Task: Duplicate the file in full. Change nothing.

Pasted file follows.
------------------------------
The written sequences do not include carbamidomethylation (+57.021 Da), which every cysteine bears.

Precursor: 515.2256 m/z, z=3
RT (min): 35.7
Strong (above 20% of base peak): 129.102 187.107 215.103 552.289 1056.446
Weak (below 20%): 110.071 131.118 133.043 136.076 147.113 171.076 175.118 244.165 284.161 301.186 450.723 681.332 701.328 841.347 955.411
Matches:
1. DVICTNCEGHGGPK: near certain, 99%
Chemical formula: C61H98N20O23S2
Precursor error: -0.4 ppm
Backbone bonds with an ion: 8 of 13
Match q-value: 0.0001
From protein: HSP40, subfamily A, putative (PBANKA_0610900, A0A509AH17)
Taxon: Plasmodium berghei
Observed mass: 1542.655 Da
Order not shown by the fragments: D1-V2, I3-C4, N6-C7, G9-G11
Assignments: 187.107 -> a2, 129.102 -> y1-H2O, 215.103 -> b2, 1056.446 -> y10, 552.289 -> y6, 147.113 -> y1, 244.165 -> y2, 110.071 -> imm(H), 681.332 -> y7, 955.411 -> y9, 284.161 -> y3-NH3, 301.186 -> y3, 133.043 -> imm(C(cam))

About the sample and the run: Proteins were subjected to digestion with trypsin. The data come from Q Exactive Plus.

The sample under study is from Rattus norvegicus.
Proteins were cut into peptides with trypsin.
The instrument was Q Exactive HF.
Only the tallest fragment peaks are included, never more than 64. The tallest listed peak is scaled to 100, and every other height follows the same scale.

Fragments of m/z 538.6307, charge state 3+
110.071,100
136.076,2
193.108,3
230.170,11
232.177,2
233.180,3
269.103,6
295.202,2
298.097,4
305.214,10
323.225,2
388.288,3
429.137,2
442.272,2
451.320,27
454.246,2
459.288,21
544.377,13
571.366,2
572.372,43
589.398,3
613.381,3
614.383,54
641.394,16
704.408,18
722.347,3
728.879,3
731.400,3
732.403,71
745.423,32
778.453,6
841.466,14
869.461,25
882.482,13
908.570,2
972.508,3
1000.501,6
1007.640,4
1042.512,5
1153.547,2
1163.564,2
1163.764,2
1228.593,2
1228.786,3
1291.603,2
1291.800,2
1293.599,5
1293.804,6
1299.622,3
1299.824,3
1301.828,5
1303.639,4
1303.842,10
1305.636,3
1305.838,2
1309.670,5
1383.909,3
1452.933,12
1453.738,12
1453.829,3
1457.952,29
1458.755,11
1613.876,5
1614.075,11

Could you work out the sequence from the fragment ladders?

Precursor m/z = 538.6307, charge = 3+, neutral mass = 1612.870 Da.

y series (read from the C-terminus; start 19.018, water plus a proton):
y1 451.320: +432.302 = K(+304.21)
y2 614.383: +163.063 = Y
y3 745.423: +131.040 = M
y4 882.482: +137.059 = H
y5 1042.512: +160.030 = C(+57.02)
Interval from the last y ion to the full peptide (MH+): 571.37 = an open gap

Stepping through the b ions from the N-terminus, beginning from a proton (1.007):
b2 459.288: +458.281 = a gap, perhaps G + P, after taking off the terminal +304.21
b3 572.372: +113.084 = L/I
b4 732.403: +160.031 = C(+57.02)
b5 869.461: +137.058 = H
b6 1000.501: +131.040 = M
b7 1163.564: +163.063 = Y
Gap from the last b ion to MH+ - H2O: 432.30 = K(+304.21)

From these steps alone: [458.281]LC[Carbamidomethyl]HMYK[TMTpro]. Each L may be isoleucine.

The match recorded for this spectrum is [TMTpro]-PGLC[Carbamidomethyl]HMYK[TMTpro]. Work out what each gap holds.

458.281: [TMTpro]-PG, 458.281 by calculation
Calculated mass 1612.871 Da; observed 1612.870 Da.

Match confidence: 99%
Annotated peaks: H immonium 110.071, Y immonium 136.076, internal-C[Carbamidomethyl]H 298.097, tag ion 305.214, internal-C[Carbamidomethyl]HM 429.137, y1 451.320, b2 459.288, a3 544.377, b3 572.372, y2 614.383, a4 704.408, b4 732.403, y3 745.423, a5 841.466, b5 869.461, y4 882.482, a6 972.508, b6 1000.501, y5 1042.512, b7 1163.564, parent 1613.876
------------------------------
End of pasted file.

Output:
The written sequences do not include carbamidomethylation (+57.021 Da), which every cysteine bears.

Precursor: 515.2256 m/z, z=3
RT (min): 35.7
Strong (above 20% of base peak): 129.102 187.107 215.103 552.289 1056.446
Weak (below 20%): 110.071 131.118 133.043 136.076 147.113 171.076 175.118 244.165 284.161 301.186 450.723 681.332 701.328 841.347 955.411
Matches:
1. DVICTNCEGHGGPK: near certain, 99%
Chemical formula: C61H98N20O23S2
Precursor error: -0.4 ppm
Backbone bonds with an ion: 8 of 13
Match q-value: 0.0001
From protein: HSP40, subfamily A, putative (PBANKA_0610900, A0A509AH17)
Taxon: Plasmodium berghei
Observed mass: 1542.655 Da
Order not shown by the fragments: D1-V2, I3-C4, N6-C7, G9-G11
Assignments: 187.107 -> a2, 129.102 -> y1-H2O, 215.103 -> b2, 1056.446 -> y10, 552.289 -> y6, 147.113 -> y1, 244.165 -> y2, 110.071 -> imm(H), 681.332 -> y7, 955.411 -> y9, 284.161 -> y3-NH3, 301.186 -> y3, 133.043 -> imm(C(cam))

About the sample and the run: Proteins were subjected to digestion with trypsin. The data come from Q Exactive Plus.

The sample under study is from Rattus norvegicus.
Proteins were cut into peptides with trypsin.
The instrument was Q Exactive HF.
Only the tallest fragment peaks are included, never more than 64. The tallest listed peak is scaled to 100, and every other height follows the same scale.

Fragments of m/z 538.6307, charge state 3+
110.071,100
136.076,2
193.108,3
230.170,11
232.177,2
233.180,3
269.103,6
295.202,2
298.097,4
305.214,10
323.225,2
388.288,3
429.137,2
442.272,2
451.320,27
454.246,2
459.288,21
544.377,13
571.366,2
572.372,43
589.398,3
613.381,3
614.383,54
641.394,16
704.408,18
722.347,3
728.879,3
731.400,3
732.403,71
745.423,32
778.453,6
841.466,14
869.461,25
882.482,13
908.570,2
972.508,3
1000.501,6
1007.640,4
1042.512,5
1153.547,2
1163.564,2
1163.764,2
1228.593,2
1228.786,3
1291.603,2
1291.800,2
1293.599,5
1293.804,6
1299.622,3
1299.824,3
1301.828,5
1303.639,4
1303.842,10
1305.636,3
1305.838,2
1309.670,5
1383.909,3
1452.933,12
1453.738,12
1453.829,3
1457.952,29
1458.755,11
1613.876,5
1614.075,11

Could you work out the sequence from the fragment ladders?

Precursor m/z = 538.6307, charge = 3+, neutral mass = 1612.870 Da.

y series (read from the C-terminus; start 19.018, water plus a proton):
y1 451.320: +432.302 = K(+304.21)
y2 614.383: +163.063 = Y
y3 745.423: +131.040 = M
y4 882.482: +137.059 = H
y5 1042.512: +160.030 = C(+57.02)
Interval from the last y ion to the full peptide (MH+): 571.37 = an open gap

Stepping through the b ions from the N-terminus, beginning from a proton (1.007):
b2 459.288: +458.281 = a gap, perhaps G + P, after taking off the terminal +304.21
b3 572.372: +113.084 = L/I
b4 732.403: +160.031 = C(+57.02)
b5 869.461: +137.058 = H
b6 1000.501: +131.040 = M
b7 1163.564: +163.063 = Y
Gap from the last b ion to MH+ - H2O: 432.30 = K(+304.21)

From these steps alone: [458.281]LC[Carbamidomethyl]HMYK[TMTpro]. Each L may be isoleucine.

The match recorded for this spectrum is [TMTpro]-PGLC[Carbamidomethyl]HMYK[TMTpro]. Work out what each gap holds.

458.281: [TMTpro]-PG, 458.281 by calculation
Calculated mass 1612.871 Da; observed 1612.870 Da.

Match confidence: 99%
Annotated peaks: H immonium 110.071, Y immonium 136.076, internal-C[Carbamidomethyl]H 298.097, tag ion 305.214, internal-C[Carbamidomethyl]HM 429.137, y1 451.320, b2 459.288, a3 544.377, b3 572.372, y2 614.383, a4 704.408, b4 732.403, y3 745.423, a5 841.466, b5 869.461, y4 882.482, a6 972.508, b6 1000.501, y5 1042.512, b7 1163.564, parent 1613.876